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Gerard Regan laid the copper down on the counter and took the mug from the merchant's grubby hands. He left the booth and moved into the crowd, his every step a carefully measured exercise in balance.
The mead sloshed over the rim of the mug, the sticky liquid oozing over his hand and through his fingers. He didn't care. Shoving aside any who dared to block his path, he made his way toward Lord Devi's tent which sat prominently at the head of the field. That's where he'd left Nerys.
"Nerys," he sneered as he neared the tent. "Nerys the fair, Nerys the beloved. Nerys Devi-my reluctant bride-to-be."
Gerard tipped the mug to his lips and drained its contents. Dropping it to the ground, he swiped his hand across his mouth and forced his way through the line of people gathered around the large table set before the tent.
He stepped into the clearing at the group's center just as Nerys bent her head low to allow a small peasant child to place a crudely-braided oak crown upon her head.
"Me lady," the boy whispered, his small hand lightly smoothing Nerys' wavy hair. "I crowns ye queen for the day."
Nerys raised her head and gave the boy a smile.
A faint pink colored his cheeks as the boy dropped down to one knee. "Wha's yer wish, me lady?"
"I-" she began.
"My lady," Gerard said, stepping forward, "wishes you to leave."
Nerys pursed her lips and glared at Gerard.
He sank down on the bench next to her. "I care not what these commoners think, Nerys."
She frowned and looked away.
Taking her hand in his, he said, "I see I've again met with your disapproval." He shrugged. "As youwish, my lady, I shall try to care. Who would dare upset the queen of this illustrious festival?"
Nerys pulled her hand away and placed it upon the boy's cheek. "I wish, my good sir, for the dance to begin."
The boy darted a nervous glance toward Gerard as he rose. Taking a step back, he flashed Nerys a toothy grin, snapped his feet together and said, "Aye, me lady, as ye wish." He delivered a quick bow, then fled toward the dance field.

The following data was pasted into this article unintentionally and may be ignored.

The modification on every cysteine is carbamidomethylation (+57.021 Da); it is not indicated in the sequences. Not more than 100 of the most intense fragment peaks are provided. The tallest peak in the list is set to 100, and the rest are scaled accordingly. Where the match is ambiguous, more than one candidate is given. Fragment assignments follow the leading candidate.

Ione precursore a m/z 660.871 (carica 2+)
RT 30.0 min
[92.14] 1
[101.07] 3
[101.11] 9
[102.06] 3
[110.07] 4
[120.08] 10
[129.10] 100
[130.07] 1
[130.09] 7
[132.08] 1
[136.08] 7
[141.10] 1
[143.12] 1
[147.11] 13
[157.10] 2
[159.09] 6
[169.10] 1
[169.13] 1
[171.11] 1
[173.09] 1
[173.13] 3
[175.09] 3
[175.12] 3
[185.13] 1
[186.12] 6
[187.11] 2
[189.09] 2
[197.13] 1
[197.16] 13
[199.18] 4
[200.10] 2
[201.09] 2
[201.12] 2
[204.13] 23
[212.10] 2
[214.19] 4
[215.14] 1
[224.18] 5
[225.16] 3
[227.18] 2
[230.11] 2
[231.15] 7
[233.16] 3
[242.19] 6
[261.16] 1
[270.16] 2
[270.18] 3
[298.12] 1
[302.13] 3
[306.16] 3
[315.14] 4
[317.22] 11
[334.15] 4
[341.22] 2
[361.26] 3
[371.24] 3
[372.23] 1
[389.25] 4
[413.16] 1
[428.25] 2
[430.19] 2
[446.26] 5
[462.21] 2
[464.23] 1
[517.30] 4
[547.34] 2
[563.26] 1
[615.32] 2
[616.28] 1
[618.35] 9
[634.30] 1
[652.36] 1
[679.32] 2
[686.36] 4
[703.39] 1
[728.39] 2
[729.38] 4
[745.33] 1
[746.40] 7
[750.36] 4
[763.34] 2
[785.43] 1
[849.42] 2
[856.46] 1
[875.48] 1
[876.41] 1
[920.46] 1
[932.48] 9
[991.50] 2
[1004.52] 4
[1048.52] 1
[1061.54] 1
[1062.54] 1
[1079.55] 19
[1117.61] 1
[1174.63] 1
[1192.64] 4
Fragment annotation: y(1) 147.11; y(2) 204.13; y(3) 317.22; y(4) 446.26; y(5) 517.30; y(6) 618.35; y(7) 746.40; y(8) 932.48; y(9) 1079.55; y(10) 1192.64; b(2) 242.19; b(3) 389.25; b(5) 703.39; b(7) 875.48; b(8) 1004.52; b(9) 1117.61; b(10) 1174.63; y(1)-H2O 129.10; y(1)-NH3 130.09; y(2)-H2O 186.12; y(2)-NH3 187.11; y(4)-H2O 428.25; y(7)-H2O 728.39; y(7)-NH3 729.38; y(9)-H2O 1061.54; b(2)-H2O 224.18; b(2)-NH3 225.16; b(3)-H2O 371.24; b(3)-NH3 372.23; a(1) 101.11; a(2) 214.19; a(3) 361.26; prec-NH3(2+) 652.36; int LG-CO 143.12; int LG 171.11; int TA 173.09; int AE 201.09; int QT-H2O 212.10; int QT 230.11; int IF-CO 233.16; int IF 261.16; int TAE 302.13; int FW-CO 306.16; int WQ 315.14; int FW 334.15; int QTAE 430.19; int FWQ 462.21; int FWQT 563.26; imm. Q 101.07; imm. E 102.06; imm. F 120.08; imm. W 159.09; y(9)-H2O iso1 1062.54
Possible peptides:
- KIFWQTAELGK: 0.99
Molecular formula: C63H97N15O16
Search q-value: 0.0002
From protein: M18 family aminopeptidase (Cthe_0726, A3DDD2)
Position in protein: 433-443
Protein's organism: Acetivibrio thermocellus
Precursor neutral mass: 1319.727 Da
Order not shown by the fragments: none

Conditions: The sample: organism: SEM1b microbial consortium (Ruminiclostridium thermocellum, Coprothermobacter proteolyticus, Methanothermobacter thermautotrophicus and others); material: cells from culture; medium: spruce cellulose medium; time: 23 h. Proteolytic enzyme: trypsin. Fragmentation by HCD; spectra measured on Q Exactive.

Nerys continued to stare into the crowd long after the child had disappeared, his small form swallowed up by the throng. She kept her hands clasped tightly upon her lap, the knuckles white, and her expression closed, unreadable save for the tightening along her jawline.
Her displeasure hung in the silence between them.
"Take that thing off," Gerard growled, pointing at the crude crown encircling her brow. "You belittle me and my House by wearing it. As my bride, you will not disgrace me so."
"You forget, Gerard, we aren't wed."
He laughed. Leaning back, he rested his elbows against the table's edge and stretched his long legs out before him, ankles crossed. "Nay, I didn't forget. You don't allow me to. Yet you forget, it seems. 'Twas arranged long ago. I await only your father's final blessing on the day you turn twenty-one." He caressed one of her wavy curls. Winding it about his fingers, he forced her face toward him until her lips poised a mere inch from his own. "Then, you will belong to me."
Nerys pulled the slim dagger from her waist belt and sliced through the tresses of hair, barely missing his fingers. Leaning away, she stood and sheathed the blade. "Lest you forget-my father may have offered my hand, but 'tis my heart that must be won."
She followed the boy into the crowd.
Gerard lifted the hair and rubbed the soft brown curls against his cheek. Staring after her, he laughed, the sound harsh and cold. "'Tis not your heart I require."
Copyright © 2005 Sheri L. McGathy